Painted Lady Migration Colors the Southern California Skies
Swarms of painted lady butterflies fill the Southern California skies, captivating onlookers as they make their way north for migration.
There are reports of the butterflies in Temecula, north of San Diego, and in Anza-Borrego Desert State Park, as well as in Pasadena and in the Coachella Valley.
These painted ladies travel annually from the deserts of Southern California to the Pacific Northwest.
Painted ladies are found on every continent except Antartica and South America. The entire North American population of painted lady butterflies migrates to west Texas and northern Mexico during the winter.
There are waves of migration as the first generation makes it to northern California and breed, then the next generation makes the trip to the Pacific Northwest, then the following generation will begin making the trip south.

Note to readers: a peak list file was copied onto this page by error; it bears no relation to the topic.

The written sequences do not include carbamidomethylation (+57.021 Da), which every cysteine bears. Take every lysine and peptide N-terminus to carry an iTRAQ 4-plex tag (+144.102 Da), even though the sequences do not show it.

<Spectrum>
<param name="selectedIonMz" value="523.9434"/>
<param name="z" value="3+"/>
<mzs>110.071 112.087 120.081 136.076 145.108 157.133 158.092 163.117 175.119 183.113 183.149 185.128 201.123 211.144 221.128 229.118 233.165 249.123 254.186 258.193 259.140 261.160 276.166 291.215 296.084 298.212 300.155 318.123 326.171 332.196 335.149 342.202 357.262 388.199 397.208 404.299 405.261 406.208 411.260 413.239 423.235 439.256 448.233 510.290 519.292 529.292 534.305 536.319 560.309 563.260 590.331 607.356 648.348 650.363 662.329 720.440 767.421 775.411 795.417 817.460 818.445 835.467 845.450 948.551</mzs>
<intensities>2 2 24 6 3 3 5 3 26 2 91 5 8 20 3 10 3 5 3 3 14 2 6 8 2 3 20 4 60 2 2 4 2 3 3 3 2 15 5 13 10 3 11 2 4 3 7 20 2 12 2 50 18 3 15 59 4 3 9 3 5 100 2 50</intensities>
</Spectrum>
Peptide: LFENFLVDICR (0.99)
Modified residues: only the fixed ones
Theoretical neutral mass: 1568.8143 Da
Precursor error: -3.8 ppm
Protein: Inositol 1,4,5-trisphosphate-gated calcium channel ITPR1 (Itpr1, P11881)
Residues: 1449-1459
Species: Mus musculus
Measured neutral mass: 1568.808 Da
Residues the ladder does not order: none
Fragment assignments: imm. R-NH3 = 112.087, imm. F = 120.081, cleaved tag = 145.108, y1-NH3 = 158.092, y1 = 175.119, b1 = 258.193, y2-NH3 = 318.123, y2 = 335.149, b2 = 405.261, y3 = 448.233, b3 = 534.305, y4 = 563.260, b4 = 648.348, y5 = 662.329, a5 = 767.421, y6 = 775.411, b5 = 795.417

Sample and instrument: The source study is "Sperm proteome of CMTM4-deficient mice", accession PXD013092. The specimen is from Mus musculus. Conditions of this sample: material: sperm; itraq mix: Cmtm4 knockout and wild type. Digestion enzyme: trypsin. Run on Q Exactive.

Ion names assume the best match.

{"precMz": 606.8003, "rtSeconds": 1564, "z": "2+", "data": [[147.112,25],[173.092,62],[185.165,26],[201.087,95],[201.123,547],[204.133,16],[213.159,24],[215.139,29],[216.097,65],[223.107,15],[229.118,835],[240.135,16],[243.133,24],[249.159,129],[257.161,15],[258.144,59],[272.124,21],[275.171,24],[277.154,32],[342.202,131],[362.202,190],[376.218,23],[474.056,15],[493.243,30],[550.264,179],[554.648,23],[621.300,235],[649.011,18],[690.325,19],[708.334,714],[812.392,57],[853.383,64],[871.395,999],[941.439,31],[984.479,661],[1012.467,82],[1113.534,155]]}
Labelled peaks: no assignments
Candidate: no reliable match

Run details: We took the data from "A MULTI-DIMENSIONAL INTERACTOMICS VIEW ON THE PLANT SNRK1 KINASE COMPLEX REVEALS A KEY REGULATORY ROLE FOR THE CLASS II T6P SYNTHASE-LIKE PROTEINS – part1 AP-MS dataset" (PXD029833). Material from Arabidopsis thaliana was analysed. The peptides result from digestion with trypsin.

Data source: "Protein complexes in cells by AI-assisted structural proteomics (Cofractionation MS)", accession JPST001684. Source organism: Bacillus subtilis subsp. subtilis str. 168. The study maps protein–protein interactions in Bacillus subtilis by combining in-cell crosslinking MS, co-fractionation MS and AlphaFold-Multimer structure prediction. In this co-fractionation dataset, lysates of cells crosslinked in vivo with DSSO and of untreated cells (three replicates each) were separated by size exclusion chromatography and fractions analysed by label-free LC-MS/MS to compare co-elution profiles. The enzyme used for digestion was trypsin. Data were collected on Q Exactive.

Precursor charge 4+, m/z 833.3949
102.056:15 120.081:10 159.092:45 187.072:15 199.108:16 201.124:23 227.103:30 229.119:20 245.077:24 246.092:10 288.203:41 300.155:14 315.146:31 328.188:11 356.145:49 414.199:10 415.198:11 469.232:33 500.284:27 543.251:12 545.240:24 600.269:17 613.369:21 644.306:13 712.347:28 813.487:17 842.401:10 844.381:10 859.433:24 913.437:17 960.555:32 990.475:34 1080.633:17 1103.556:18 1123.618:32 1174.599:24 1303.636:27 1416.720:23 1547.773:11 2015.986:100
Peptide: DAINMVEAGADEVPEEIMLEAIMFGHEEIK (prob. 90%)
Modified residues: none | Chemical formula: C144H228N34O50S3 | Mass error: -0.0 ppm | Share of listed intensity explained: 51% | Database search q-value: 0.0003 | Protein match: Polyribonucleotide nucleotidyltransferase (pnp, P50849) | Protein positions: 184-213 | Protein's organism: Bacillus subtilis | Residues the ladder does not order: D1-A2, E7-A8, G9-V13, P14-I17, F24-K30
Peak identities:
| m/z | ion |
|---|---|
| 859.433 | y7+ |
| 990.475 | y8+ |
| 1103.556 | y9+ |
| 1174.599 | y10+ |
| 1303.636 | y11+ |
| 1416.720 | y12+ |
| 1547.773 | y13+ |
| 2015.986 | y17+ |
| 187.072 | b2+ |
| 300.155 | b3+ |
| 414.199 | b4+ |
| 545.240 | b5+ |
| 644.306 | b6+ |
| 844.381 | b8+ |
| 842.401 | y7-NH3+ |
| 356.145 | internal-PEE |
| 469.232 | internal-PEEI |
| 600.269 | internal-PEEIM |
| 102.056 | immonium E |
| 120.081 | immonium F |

This year we see a huge increase from previous years, possibly due to the abundant California rains. The sheer number of butterflies this year is the largest its been since 2005, when about 1 billion painted ladies were counted.
Substantial rainfall in the deserts near the Mexican border where the North American painted ladies lay their eggs gives the caterpillars plenty of food. As catepillars, they feed on desert annual plants, including families of mallows, borages, and thistles and their relatives.
Check out all the painted lady butterflies on the 101 in Encino. Perhaps this is why traffic is moving so slowly. pic.twitter.com/LBVsKa0Cdx— Jeff Nguyen (@jeffnguyen) March 16, 2019
Front row seats to the painted lady #butterflymigration! #butterflies #paintedladies #Irvine #OrangeCounty pic.twitter.com/4w55GfF8VT— South Coast Research (@UCSouthCoast) March 12, 2019